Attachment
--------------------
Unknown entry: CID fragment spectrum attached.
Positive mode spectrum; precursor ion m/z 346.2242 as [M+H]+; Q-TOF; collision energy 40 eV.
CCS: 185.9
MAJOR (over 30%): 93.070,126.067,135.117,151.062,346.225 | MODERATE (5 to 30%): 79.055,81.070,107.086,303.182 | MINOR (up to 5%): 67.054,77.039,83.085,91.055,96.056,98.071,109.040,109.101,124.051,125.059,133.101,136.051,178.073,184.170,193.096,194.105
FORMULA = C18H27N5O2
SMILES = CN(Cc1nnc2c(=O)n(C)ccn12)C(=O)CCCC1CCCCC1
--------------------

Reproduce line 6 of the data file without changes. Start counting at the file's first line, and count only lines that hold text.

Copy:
SMILES = CN(Cc1nnc2c(=O)n(C)ccn12)C(=O)CCCC1CCCCC1